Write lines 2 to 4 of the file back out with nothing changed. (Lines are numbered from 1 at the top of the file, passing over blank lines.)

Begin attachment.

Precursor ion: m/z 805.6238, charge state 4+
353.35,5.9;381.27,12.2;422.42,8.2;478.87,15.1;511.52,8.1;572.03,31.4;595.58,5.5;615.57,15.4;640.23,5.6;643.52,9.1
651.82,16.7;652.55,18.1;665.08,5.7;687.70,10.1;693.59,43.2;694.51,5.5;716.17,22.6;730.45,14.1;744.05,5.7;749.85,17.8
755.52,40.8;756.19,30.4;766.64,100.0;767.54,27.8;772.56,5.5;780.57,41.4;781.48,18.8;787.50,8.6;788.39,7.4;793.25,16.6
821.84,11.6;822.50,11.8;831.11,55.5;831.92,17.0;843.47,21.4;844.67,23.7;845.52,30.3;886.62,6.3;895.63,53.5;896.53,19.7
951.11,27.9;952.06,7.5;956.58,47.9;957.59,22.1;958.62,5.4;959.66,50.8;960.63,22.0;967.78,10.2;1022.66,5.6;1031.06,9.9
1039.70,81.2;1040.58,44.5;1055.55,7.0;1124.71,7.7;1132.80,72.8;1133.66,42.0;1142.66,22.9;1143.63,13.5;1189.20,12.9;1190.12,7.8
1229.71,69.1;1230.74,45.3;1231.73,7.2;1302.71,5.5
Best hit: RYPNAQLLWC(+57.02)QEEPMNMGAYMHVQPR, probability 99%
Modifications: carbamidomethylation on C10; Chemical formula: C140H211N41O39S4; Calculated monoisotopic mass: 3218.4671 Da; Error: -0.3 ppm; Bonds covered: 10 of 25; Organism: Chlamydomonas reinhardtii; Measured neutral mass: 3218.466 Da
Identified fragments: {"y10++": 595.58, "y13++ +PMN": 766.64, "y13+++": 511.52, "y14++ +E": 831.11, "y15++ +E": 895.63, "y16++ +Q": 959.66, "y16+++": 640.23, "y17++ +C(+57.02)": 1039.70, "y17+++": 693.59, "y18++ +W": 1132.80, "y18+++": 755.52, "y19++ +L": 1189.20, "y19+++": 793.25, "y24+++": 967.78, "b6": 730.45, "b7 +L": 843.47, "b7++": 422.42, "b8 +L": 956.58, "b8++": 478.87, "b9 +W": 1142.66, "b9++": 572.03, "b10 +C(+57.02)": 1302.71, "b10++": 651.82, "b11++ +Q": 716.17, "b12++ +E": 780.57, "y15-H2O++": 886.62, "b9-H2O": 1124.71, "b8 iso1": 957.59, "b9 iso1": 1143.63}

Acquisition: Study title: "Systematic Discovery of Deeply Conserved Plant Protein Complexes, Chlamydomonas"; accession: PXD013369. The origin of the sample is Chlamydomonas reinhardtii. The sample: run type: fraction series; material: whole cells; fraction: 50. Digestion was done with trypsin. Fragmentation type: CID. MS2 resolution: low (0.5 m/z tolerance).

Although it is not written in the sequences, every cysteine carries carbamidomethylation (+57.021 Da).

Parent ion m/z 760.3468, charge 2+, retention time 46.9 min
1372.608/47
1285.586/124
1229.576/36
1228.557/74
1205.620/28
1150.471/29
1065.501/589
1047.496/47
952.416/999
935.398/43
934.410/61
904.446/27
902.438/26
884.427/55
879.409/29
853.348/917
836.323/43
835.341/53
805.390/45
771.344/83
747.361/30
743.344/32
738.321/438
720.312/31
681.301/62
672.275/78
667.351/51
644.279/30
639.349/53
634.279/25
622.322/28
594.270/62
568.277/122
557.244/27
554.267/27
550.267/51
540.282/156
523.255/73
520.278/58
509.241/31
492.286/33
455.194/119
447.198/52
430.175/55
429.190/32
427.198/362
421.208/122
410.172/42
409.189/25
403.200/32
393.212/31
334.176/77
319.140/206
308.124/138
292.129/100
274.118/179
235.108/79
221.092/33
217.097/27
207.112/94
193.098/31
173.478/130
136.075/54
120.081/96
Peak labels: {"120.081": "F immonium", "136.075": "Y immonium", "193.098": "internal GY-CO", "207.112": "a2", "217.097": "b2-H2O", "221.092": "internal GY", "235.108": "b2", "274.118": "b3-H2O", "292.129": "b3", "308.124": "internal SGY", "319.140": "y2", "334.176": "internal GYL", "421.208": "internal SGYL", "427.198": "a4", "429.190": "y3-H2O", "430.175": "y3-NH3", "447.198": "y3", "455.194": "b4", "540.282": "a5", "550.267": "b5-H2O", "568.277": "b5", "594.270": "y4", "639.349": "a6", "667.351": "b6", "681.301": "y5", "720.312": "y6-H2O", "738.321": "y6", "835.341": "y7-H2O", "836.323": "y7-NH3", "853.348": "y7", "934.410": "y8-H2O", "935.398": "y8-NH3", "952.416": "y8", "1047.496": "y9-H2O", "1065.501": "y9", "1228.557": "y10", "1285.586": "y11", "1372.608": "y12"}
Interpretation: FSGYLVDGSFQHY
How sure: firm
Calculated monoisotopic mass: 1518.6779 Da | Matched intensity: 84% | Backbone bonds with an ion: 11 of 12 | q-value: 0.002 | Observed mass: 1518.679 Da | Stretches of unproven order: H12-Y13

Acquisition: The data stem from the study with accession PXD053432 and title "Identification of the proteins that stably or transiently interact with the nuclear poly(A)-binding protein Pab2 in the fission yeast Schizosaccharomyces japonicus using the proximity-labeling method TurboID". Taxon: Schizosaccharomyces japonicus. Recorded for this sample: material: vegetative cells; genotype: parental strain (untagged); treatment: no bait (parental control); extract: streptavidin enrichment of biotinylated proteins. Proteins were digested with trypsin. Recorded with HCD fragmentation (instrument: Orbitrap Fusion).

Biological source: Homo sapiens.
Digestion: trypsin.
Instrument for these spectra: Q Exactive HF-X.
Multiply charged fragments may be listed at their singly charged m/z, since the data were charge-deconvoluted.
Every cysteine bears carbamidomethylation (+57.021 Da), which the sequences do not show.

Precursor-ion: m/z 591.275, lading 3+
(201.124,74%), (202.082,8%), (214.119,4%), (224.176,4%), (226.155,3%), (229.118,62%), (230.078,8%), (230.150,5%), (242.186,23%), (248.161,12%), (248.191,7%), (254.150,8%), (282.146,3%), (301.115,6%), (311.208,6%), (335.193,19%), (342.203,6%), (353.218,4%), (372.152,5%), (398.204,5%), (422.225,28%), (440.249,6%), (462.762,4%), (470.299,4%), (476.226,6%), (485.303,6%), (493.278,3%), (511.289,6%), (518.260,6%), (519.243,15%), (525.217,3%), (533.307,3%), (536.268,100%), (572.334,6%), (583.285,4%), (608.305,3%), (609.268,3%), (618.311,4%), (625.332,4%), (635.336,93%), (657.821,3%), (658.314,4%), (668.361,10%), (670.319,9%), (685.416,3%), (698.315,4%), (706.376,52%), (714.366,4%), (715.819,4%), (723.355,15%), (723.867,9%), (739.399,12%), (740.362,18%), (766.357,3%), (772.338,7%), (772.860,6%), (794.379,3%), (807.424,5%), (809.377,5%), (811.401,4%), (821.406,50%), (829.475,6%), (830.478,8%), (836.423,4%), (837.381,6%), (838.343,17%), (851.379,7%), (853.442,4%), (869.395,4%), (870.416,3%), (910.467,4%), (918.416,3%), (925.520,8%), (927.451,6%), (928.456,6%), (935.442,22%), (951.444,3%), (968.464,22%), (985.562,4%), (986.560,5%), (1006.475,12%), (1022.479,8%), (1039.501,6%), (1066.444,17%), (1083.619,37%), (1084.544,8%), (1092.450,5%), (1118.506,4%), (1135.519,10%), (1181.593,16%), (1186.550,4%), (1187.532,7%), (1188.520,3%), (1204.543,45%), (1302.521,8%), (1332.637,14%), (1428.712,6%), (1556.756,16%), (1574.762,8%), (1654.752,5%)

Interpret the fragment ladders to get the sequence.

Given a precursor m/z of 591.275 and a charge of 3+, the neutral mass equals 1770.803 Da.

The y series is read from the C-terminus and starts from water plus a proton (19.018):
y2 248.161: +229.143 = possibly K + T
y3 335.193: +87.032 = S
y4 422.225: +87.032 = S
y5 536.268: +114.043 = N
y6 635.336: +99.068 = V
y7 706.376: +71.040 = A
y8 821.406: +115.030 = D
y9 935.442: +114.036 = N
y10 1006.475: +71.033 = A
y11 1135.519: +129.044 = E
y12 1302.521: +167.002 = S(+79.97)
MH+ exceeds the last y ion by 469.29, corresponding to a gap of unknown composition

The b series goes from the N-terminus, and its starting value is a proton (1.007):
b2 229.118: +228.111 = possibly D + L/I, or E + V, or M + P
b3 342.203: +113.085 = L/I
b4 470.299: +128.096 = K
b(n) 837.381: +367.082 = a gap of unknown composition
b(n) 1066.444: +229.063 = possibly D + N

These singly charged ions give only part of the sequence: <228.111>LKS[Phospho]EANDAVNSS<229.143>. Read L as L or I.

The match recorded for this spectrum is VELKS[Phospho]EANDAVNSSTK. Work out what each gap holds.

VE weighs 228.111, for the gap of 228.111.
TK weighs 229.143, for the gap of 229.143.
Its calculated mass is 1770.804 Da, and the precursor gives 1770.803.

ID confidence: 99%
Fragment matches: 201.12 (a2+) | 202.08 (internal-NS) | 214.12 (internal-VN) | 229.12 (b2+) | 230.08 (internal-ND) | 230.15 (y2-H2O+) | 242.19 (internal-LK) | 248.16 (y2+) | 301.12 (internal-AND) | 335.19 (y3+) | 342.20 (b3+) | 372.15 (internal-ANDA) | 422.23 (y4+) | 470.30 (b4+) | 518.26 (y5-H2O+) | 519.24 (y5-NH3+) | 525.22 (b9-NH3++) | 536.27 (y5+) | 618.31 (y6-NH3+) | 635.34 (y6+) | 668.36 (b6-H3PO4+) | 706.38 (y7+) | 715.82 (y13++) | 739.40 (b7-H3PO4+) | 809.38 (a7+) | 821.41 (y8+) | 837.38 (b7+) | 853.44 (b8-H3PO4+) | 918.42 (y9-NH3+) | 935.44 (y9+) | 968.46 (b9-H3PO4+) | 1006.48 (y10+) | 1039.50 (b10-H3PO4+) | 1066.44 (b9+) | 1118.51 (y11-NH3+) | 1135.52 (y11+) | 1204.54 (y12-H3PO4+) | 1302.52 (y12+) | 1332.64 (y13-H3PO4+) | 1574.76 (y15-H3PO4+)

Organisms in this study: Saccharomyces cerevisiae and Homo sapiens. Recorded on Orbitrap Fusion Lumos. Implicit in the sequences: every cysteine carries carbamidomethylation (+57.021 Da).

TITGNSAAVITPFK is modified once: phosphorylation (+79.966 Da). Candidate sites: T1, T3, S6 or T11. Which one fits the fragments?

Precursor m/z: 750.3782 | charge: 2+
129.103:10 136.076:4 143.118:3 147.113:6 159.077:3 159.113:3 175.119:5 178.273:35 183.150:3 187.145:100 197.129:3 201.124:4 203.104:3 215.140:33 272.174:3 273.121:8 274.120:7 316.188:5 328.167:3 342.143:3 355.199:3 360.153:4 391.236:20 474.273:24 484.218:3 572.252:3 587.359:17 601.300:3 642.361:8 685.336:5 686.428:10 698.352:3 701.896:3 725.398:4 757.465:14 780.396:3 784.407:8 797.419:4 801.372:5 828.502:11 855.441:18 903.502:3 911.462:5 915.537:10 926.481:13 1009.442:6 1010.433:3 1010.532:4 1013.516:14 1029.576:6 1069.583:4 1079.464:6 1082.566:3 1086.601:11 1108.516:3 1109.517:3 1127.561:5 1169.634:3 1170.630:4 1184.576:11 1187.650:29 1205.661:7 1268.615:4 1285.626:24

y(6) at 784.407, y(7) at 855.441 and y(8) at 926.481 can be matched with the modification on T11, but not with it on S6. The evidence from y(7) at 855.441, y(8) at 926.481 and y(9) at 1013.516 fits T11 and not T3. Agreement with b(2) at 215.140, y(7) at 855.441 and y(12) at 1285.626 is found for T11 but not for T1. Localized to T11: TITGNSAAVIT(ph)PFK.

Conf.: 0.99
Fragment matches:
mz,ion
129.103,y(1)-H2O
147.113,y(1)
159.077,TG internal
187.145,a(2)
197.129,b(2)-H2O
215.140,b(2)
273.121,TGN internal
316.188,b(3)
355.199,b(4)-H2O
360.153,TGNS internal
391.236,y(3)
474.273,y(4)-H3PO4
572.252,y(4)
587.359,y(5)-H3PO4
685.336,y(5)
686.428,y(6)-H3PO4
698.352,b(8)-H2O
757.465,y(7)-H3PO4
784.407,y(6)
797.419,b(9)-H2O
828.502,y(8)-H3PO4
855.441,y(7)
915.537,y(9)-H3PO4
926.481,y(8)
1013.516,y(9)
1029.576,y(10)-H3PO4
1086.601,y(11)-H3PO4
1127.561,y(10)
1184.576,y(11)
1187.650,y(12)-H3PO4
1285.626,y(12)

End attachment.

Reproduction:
353.35,5.9;381.27,12.2;422.42,8.2;478.87,15.1;511.52,8.1;572.03,31.4;595.58,5.5;615.57,15.4;640.23,5.6;643.52,9.1
651.82,16.7;652.55,18.1;665.08,5.7;687.70,10.1;693.59,43.2;694.51,5.5;716.17,22.6;730.45,14.1;744.05,5.7;749.85,17.8
755.52,40.8;756.19,30.4;766.64,100.0;767.54,27.8;772.56,5.5;780.57,41.4;781.48,18.8;787.50,8.6;788.39,7.4;793.25,16.6